The number of people who have died after contracting coronavirus in Wales has risen by three, it has been announced.
Public Health Wales confirmed on Monday, June 29, that the total number of fatalities since the outbreak began has now reached 1,507.
But as it can take two or three days for reports of deaths to reach the NHS trust, not all newly-reported deaths have occurred in the last 24 hours.
Meanwhile, PHW said the number of lab-confirmed positive cases of coronavirus in Wales has shot up by 116 to bring the total to 15,717.
Merthyr Tydfil recorded 97 of these new positive cases, which is understood to be accounted for by a testing programme at the local authority’s Kepak meat processing plant.
Public Health Wales has now told household contacts of workers who tested positive at the weekend to self-isolate.
Coronavirus testing at the facility at the weekend identified 101 confirmed cases out of the 810 people tested on Saturday. This brings the total number of cases identified at the site since April to 130.
Meanwhile, 10 local authorities reported no new Covid-19 cases on Monday, including Blaenau Gwent, Newport, Torfaen, Conwy, Flintshire, Vale of Glamorgan, Pembrokeshire, Powys, Neath Port Talbot and Swansea,
And even though testing capacity stands at 12,300 each day in Wales, just 3,342 were carried out on Sunday, June 28.
New coronavirus cases reported in Wales today
Cumulative number of deaths reported in Wales
The latest figures were announced following a press conference with First Minister Mark Drakeford, who gave a crucial update on the situation in Wales.
He announced from Monday, July 6, people from two separate households will be able to join together to form one exclusive extended support bubble – providing cases of Covid-19 continue to decline over this week.
It coincides with the plan to lift the “stay local” requirement on the same day.
These two measures combined will allow many families to be reunited for the first time since lockdown measures were introduced.
Mr Drakeford said: “I know people are missing seeing their families. We have some headroom to make a further change to the rules next week and we will introduce this new concept, which will enable people living in two separate households to form one extended household – they may be part of the same family or they may be close friends.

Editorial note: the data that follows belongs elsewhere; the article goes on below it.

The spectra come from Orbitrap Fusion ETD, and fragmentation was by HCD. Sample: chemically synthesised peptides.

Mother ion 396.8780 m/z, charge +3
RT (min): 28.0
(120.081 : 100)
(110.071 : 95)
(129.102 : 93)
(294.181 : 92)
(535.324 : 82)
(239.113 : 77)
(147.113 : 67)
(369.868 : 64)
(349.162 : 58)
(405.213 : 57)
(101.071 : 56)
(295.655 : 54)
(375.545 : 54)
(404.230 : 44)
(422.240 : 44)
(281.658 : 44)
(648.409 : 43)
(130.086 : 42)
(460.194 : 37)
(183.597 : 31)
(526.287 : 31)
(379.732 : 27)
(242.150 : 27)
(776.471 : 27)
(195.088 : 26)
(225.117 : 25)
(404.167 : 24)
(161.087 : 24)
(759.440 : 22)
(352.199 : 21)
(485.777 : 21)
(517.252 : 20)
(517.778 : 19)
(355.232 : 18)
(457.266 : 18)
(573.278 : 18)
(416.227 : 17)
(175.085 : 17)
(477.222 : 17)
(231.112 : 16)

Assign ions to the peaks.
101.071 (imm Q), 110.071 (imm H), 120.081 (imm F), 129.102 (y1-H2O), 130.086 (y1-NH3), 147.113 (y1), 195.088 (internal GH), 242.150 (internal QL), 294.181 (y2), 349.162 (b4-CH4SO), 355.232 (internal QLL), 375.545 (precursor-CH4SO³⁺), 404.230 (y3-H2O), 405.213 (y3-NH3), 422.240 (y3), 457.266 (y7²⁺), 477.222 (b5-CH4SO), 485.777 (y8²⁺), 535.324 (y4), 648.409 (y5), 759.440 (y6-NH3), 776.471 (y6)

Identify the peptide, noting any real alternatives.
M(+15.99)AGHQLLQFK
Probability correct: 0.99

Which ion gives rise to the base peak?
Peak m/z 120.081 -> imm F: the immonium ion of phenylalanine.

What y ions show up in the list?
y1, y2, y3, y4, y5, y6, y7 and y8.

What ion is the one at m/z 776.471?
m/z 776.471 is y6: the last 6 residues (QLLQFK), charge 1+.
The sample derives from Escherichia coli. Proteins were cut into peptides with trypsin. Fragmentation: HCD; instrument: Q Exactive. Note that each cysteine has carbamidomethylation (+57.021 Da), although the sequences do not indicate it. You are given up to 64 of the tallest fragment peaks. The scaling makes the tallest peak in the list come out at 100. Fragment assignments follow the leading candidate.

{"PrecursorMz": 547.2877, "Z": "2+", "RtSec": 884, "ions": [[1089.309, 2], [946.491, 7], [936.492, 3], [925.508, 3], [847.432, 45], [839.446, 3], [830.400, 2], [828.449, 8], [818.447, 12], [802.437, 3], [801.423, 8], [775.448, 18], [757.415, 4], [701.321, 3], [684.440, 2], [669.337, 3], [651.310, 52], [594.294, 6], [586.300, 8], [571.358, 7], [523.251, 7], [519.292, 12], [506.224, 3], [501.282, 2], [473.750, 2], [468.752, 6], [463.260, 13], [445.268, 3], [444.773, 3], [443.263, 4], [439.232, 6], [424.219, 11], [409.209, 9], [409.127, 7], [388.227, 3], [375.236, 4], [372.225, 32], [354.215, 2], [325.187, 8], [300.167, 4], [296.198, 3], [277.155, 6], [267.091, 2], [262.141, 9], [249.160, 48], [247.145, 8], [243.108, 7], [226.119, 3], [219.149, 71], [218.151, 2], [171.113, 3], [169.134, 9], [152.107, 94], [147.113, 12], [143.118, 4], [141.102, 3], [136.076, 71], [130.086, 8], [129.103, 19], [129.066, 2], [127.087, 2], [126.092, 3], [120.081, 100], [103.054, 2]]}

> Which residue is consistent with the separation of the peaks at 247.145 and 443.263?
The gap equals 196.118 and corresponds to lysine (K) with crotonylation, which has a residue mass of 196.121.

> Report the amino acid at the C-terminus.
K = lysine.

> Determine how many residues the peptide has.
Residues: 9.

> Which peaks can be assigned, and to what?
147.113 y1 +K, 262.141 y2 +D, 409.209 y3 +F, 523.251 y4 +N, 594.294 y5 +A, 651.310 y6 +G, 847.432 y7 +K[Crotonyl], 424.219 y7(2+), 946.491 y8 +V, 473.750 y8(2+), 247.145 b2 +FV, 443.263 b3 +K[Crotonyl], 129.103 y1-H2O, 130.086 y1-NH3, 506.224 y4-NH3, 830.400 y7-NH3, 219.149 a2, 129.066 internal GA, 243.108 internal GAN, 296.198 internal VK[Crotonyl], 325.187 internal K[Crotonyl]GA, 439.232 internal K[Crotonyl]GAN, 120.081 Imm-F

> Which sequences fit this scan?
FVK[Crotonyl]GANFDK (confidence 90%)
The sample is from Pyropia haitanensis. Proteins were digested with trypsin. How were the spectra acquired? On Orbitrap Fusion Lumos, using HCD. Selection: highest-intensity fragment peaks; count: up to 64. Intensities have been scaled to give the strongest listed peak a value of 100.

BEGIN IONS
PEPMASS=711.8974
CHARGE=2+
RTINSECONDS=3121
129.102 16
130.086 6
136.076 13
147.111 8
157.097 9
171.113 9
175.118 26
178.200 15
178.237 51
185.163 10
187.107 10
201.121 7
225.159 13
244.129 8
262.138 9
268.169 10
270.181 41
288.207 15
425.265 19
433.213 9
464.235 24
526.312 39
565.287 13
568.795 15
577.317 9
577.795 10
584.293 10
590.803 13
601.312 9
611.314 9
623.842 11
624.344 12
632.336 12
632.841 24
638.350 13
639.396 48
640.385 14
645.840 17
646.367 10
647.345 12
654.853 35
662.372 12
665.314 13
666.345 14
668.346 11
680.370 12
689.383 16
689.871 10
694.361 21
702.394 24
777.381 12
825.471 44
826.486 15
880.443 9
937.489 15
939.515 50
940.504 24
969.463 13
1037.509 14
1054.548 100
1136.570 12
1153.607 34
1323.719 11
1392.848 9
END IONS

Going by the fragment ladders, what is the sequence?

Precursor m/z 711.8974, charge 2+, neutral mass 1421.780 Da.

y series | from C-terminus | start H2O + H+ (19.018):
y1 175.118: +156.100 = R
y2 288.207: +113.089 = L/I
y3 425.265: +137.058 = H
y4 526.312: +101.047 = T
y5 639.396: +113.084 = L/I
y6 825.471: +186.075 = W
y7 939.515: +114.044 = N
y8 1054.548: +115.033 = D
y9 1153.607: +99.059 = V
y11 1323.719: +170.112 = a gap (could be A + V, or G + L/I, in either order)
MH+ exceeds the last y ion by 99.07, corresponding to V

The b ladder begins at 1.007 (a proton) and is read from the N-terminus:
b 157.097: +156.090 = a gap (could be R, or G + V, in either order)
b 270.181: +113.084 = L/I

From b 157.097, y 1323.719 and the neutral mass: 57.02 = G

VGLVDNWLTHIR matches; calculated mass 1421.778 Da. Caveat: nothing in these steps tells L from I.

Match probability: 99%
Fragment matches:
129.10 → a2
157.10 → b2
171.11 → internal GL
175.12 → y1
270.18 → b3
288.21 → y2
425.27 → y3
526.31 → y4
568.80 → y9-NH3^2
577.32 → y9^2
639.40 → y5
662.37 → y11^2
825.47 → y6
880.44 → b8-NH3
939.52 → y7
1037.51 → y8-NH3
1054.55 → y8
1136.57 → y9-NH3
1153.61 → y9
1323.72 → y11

“This new arrangement will mean people can form one extended household and can meet indoors.”
The Welsh Government said it had drawn on experience from around the world where this concept has been successfully introduced, including in New Zealand.
Extended households are already in place in Scotland and care, and support bubbles are in place in England and Northern Ireland.
Under the new arrangements, which will come into force on July 6 as long as cases of coronavirus continue to decline:
- People will only be able to be part of one extended household;
- Everyone joining the extended household must belong to the two households, which form the extended household;
- The extended household must contain the same individuals for the foreseeable future;
- If one member of an extended household develops symptoms of coronavirus, the entire extended household will need to self-isolate, not just those living together;
- It will be important for the extended household to keep records to help with contact tracing in case someone in the extended households tests positive for coronavirus.
The First Minister added: “We are continuing to learn about coronavirus – the evidence we have about the virus tells us that meeting people outdoors, maintaining social distancing and good hand hygiene remains is the best and lowest risk option.
“Together we have made significant progress over the last few months in slowing the spread of this virus. Together we can continue to keep Wales safe.”
On Monday, thousands of pupils across Wales were able to return to school for the first time since lockdown began in March.
However, only a limited number will be allowed back in one go over the next three or four weeks, to what the Welsh Government has described as the opportunity to “check in, catch up and prepare”.
Online learning will continue but all pupils are being offered an experience of school before the summer holidays.
Meanwhile, there have been two other reported outbreaks at meat processing plants, one at 2 Sisters in Llangefni, Anglesey, and one in Rowan Foods in Wrexham.
First Minister Mark Drakeford said on Monday that there were 210 positive cases at 2 Sisters on Friday, while at Rowan Foods there were 166.